Creators of AI-generated George Carlin special sued by comedian’s estate

FILE-George Carlin performing on stage at the River Rock Show Theatre. (Photo by Kevin Statham/Redferns)

A company that created an AI-generated George Carlin special is facing a lawsuit from the late comedian’s estate. 

Dudesy used Carlin’s voice and comedy style allegedly generated by a chatbot trained by the legendary comedian’s own material. Carlin died in 2008. 

A lawsuit was filed by Carlin’s estate Thursday in California. 

According to the lawsuit, Carlin’s estate claims Dudesy used the comedian’s copyrighted work to create a script for a fake Carlin comedy special and generated a "sound-alike" of the comedian "to perform" the created script.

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Dudesy’s AI-created "George Carlin special" titled "I’m Glad I’m Dead"—was made available to the public on the Dudesy podcast’s YouTube channel on January 9, 2024.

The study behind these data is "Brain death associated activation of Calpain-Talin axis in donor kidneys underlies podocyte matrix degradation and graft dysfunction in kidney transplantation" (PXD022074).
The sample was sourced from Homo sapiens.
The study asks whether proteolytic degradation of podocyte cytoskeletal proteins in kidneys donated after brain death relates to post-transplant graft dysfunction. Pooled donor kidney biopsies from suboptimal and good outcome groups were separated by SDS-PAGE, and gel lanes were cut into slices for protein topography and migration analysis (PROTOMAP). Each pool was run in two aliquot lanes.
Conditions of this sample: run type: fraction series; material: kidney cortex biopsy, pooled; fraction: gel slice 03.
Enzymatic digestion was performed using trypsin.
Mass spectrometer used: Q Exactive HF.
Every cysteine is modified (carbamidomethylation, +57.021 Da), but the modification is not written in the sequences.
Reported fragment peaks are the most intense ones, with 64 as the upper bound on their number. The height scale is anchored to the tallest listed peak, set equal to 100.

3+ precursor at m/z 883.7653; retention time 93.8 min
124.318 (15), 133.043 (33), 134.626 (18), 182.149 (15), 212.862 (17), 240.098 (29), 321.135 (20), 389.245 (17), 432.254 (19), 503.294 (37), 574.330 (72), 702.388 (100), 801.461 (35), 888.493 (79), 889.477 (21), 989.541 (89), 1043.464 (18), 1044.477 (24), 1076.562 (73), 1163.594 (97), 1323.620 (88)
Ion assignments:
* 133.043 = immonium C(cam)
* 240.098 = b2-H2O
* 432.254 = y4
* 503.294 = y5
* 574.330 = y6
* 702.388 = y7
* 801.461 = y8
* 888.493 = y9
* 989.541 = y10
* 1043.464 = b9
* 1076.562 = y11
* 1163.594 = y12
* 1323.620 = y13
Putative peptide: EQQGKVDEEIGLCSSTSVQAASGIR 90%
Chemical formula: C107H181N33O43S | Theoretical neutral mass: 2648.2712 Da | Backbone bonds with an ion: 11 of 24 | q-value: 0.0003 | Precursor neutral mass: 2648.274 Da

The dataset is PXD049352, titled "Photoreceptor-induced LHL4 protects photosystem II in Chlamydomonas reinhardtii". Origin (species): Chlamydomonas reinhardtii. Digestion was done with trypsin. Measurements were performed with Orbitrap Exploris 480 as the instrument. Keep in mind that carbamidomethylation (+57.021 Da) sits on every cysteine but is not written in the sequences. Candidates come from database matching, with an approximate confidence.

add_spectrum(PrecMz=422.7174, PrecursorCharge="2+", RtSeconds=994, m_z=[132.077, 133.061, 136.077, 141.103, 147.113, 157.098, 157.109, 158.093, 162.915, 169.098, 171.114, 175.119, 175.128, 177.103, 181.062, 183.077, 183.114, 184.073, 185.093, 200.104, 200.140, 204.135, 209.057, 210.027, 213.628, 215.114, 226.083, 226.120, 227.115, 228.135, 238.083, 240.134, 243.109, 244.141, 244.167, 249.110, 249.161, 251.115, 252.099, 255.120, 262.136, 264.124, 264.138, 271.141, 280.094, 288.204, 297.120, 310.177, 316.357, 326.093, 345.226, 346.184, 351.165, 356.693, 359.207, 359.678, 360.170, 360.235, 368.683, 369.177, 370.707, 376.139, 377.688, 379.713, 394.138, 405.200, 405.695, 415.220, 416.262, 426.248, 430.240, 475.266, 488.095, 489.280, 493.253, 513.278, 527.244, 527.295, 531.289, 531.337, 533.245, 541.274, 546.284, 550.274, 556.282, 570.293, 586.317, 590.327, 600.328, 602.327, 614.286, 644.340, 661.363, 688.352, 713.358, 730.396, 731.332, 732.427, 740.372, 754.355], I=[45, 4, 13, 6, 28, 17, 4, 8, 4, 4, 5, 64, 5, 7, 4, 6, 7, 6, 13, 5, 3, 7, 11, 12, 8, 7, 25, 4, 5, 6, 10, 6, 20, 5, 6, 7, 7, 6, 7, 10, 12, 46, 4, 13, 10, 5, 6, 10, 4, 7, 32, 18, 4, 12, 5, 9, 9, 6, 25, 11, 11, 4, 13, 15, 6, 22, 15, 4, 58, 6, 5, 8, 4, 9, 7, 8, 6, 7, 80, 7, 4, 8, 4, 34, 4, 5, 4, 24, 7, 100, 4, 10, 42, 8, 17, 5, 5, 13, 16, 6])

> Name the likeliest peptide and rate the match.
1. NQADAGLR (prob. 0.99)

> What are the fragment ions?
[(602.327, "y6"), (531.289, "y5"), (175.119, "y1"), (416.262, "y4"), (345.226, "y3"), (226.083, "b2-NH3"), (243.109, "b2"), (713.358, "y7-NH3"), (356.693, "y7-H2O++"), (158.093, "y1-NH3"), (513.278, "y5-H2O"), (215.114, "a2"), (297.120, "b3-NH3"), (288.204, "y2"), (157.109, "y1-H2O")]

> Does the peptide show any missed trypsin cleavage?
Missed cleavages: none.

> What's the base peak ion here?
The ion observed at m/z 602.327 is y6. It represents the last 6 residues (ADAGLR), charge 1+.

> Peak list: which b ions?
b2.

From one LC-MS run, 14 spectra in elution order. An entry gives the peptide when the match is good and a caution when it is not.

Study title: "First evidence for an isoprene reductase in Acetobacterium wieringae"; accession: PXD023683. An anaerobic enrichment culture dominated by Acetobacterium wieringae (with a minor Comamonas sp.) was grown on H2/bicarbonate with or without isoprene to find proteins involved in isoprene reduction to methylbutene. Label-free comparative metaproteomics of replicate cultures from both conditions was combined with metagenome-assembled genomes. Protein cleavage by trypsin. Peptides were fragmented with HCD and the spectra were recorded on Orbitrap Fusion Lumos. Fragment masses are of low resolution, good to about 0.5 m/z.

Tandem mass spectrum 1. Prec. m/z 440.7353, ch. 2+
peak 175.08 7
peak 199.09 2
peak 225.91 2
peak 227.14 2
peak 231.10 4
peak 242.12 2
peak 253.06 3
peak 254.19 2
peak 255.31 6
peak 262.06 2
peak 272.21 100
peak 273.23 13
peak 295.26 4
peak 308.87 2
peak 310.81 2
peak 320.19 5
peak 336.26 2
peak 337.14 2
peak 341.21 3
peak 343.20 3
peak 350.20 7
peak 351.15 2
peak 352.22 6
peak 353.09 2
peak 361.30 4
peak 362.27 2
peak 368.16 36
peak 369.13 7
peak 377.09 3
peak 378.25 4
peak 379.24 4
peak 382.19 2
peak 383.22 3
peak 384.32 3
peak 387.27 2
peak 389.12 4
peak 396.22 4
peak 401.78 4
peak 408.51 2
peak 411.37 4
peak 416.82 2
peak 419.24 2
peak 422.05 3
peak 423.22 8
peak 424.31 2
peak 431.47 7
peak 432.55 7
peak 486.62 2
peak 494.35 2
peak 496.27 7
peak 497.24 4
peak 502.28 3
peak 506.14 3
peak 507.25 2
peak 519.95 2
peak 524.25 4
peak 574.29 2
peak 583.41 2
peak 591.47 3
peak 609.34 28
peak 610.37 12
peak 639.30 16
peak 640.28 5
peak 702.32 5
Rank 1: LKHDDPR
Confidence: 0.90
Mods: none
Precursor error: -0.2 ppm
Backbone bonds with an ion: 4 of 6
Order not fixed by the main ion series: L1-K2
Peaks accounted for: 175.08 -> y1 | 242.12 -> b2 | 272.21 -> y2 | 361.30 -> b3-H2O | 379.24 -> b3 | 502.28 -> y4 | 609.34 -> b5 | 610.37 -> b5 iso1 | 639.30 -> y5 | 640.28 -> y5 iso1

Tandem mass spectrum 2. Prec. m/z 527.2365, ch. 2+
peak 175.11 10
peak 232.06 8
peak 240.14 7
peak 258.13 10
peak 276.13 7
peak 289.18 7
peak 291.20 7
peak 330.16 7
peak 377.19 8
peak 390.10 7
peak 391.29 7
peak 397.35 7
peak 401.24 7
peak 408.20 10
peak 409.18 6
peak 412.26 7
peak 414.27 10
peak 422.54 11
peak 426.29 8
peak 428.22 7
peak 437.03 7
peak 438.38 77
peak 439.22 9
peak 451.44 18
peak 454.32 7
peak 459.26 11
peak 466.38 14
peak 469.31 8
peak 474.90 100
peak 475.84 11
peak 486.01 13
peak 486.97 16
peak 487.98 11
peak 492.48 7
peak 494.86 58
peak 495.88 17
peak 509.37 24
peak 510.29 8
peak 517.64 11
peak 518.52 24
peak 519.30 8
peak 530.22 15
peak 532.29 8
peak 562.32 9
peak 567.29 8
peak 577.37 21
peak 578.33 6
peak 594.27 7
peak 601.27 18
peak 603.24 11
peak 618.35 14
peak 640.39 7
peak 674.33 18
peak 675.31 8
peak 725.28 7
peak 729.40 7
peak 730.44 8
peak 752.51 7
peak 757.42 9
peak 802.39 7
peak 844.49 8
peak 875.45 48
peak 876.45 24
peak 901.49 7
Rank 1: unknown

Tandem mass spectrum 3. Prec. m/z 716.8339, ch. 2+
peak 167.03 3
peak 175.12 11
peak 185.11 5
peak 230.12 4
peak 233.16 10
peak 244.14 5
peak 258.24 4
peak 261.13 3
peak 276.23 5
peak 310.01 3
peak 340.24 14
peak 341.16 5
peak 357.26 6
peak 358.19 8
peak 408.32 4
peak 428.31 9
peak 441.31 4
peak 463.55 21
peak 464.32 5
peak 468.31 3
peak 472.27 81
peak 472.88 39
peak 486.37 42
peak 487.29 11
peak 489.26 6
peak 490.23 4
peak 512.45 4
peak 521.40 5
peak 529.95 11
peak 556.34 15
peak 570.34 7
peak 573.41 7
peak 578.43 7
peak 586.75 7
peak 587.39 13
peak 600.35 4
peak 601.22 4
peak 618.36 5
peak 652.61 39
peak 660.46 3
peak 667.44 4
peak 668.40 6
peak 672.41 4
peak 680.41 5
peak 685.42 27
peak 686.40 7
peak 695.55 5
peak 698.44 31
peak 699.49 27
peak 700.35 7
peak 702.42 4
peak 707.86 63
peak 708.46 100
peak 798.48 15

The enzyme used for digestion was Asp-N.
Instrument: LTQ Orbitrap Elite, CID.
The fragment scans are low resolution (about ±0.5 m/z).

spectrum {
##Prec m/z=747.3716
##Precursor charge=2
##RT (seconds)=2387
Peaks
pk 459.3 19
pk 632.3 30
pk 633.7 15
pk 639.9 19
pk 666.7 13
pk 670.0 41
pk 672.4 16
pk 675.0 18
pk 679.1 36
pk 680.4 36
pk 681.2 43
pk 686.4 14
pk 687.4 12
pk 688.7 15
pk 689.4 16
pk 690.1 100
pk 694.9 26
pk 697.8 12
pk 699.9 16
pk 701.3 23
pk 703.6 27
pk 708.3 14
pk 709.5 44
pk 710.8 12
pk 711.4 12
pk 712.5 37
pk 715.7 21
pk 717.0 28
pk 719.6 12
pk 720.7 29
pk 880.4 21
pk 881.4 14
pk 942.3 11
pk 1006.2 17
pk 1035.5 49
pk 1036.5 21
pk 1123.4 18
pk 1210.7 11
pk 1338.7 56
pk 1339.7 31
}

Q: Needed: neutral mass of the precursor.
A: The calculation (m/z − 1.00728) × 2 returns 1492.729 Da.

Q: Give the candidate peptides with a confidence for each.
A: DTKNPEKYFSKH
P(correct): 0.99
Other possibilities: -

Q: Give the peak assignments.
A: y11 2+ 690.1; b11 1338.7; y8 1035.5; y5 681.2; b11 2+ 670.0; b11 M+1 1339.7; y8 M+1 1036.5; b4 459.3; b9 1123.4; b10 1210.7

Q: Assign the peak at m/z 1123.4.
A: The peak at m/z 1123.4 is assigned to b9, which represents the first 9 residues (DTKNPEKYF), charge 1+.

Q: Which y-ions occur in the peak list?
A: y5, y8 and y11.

Carlin’s estate also alleges the company didn’t have permission to use Carlin’s likeness for the special and didn’t have a license to use any of the comedian’s copyrighted materials.

"My dad spent a lifetime perfecting his craft from his very human life, brain, and imagination. No machine will ever replicate his genius," the comedian’s daughter Kelly Carlin wrote in a statement in the lawsuit. 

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Dudesy podcast hosts Will Sasso and Chad Kultgen are named as defendants, along with 20 John Does — five creators associated with the AI program and 15 individuals tied to the "creation, production and sponsorship" of the special, the lawsuit notes. 

Before Dudesy created the AI-generated "George Carlin Special," the company created another one-hour "special," which featured an AI-generated Tom Brady performing an AI-generated standup comedy routine. Dudesy later removed the comedy special after Brady threatened to sue.  

Carlin’s estate is seeking a court order for an immediate removal of the special, and an unspecified amount in damages. 

This story was reported from Washington, D.C.